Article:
Mike Caplan (AB '02, MBA ’05, JD ’06) and James Cobb (BS ’00) recently launched Caplan Cobb LLP, a new law firm focusing on business litigation in the Atlanta area. Mike’s practice focuses on complex business litigation while James’s practice is focused on the resolution of complex business disputes.

Triple Dawg Caplan left quite a legacy graduating magna cum laude from the University of Georgia School of Law in addition to his membership in both the Order of the Coif and the Order of the Barristers. In 2012, he received the Southern Center for Human Rights' inaugural Gideon's Promise Award for his work in Flournoy v. State, which led to significant reforms to Georgia's indigent-defense system.

Cobb graduated summa cum laude from the George Washington University Law School in 2005. While he was at GWU, he was a member of the Order of the Coif and the Senior Projects Editor of the George Washington Law Review. Outside of his business practice, James represents individuals and entities in civil-rights, criminal, and education-related matters.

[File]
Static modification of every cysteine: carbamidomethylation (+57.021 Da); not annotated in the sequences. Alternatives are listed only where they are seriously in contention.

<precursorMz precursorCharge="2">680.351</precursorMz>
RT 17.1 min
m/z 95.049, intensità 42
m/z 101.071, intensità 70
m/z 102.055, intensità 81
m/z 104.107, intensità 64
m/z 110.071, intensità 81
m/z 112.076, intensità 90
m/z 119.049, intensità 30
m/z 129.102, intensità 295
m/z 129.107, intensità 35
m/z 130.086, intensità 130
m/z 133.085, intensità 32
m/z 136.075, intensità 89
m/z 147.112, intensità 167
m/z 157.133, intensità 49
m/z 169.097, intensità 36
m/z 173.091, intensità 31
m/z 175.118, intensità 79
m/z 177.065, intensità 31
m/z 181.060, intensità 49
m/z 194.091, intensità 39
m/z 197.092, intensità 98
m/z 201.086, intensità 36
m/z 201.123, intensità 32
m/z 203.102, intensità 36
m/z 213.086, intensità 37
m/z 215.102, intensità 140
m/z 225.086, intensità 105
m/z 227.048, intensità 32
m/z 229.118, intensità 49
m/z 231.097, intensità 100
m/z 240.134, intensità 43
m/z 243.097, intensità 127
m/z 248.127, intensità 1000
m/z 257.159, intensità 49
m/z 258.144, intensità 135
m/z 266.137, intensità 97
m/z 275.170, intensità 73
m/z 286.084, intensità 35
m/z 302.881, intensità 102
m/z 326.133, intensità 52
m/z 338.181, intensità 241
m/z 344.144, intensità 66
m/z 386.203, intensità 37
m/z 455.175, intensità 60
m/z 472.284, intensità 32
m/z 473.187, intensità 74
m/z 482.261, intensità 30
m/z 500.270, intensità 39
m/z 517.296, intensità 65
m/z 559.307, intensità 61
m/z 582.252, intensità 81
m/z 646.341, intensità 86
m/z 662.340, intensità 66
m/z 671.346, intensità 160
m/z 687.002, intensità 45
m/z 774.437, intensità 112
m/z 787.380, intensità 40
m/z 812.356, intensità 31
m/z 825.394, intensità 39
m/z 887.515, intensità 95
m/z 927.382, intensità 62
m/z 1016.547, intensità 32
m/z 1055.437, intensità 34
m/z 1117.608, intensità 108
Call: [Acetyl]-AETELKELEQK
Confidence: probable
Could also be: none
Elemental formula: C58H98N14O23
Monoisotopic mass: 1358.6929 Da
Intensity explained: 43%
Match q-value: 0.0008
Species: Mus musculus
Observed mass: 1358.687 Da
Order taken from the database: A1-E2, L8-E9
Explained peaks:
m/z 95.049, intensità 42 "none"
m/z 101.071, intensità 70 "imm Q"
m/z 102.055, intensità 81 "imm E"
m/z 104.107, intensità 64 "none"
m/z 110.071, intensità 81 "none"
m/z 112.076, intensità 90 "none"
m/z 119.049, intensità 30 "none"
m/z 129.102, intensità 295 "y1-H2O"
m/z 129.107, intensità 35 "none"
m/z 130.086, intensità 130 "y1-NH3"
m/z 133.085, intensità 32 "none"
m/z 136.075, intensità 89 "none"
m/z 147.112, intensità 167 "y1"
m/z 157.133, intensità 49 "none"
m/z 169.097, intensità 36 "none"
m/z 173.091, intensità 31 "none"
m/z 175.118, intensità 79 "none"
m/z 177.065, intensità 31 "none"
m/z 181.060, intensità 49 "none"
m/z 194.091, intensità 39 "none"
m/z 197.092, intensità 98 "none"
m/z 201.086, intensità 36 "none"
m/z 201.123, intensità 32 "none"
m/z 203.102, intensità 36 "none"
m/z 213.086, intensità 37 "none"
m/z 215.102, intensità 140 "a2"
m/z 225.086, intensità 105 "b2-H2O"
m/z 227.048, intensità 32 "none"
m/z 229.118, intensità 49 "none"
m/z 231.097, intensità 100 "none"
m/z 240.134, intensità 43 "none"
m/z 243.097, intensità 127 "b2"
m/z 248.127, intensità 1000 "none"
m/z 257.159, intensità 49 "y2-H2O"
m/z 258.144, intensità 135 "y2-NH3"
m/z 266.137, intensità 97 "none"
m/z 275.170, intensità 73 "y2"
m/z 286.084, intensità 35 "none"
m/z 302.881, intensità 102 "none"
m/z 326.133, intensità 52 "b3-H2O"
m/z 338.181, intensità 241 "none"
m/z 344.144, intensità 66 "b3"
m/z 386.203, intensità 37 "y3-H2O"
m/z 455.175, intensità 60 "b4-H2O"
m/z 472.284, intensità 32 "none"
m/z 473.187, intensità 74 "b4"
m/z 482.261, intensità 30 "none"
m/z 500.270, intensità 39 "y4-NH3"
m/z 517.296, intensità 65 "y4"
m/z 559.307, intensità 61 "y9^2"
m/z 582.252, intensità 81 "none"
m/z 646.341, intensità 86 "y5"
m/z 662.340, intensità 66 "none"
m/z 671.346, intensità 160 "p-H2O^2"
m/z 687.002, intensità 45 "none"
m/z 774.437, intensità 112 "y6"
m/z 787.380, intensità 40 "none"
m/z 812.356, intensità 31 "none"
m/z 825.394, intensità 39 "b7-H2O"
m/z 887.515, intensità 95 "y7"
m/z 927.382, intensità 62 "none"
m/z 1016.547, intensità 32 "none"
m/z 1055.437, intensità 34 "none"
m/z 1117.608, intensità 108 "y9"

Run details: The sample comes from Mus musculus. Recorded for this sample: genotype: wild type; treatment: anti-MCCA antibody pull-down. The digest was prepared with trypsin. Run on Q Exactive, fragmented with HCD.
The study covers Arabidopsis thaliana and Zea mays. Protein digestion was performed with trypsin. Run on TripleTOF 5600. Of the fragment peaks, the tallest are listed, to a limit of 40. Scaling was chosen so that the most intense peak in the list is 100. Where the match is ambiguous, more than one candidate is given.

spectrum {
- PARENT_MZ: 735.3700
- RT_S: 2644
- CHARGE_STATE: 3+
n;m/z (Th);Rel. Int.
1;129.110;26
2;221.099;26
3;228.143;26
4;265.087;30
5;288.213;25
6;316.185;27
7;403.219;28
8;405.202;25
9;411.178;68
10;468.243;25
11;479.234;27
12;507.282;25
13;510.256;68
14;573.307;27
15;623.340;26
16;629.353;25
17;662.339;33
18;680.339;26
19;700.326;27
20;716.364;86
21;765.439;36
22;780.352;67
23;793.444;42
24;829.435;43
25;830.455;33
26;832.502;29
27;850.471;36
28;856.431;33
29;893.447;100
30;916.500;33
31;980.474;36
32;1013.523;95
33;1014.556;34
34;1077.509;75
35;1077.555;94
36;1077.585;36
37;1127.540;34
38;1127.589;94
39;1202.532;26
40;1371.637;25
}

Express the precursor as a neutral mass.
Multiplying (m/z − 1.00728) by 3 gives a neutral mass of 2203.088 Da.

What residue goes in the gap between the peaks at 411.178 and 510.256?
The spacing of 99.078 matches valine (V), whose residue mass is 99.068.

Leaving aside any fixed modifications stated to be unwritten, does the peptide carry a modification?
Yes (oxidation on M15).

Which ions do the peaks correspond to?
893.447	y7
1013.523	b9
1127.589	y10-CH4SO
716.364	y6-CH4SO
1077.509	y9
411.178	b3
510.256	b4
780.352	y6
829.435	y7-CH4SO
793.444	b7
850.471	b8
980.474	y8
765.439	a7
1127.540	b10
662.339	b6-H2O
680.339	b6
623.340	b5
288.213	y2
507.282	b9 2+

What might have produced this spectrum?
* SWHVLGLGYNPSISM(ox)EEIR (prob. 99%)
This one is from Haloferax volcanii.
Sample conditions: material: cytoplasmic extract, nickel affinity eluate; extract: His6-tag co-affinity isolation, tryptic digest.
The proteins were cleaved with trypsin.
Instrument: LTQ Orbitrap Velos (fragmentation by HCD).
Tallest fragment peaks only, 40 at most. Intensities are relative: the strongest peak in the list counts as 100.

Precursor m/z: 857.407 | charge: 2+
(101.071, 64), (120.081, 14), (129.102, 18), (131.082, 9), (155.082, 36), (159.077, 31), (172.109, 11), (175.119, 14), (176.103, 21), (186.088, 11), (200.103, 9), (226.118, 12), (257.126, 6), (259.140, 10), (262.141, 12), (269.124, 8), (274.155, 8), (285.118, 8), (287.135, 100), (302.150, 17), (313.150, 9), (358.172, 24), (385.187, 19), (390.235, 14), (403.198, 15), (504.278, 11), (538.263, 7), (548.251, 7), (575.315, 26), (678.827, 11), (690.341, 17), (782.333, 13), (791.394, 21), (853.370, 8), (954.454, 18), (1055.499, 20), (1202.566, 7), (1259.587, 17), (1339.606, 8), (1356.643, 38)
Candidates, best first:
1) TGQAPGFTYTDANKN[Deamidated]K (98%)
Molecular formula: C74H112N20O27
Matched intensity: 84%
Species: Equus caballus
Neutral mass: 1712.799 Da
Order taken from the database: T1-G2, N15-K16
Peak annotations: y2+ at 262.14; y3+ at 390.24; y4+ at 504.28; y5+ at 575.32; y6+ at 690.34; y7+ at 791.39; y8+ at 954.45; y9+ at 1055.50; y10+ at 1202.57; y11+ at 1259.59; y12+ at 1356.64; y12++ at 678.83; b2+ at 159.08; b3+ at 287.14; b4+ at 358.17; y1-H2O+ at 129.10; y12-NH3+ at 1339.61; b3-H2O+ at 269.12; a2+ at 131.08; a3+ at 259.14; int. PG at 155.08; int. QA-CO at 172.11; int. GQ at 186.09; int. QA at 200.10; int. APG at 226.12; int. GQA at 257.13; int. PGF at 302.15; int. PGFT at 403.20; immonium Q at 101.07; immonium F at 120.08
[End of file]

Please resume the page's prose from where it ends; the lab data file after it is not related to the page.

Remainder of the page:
The duo originally met in college as competitors in a national moot court competition and became friends in the following years. SuperLawyers Magazine named both Caplan and Cobb rising stars in Georgia for Business Litigation. Good luck to both Mike and James as they take on the Atlanta business law world!

To learn more about Caplan Cobb LLP, visit their website here.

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04.23.2014

Alumna puts passion for historic preservation into action

Catherine Garner (MHP ’13) has a passion for preserving the historic buildings of Salisbury, NC. After finishing her undergraduate degree in geography and urban planning at the University of North Carolina at Chapel Hill, Garner interned with preservation planners in Winston-Salem. Fulfilled by the work, she chose to pursue the path of historic preservation, eventually earning her master's degree from UGA in preservation planning.

Since then, Garner has landed her dream job as Salisbury’s newest city planner and liaison to the City’s Historic Preservation Commission. In this position, she help develop communities in which people want to live. She is involved in the city’s new "one-stop shop" for development services. The innovative program encourages local business owners to obtain city permits and a business license under the same roof. By streamlining the process, more local businesses will be involved in the city planning process.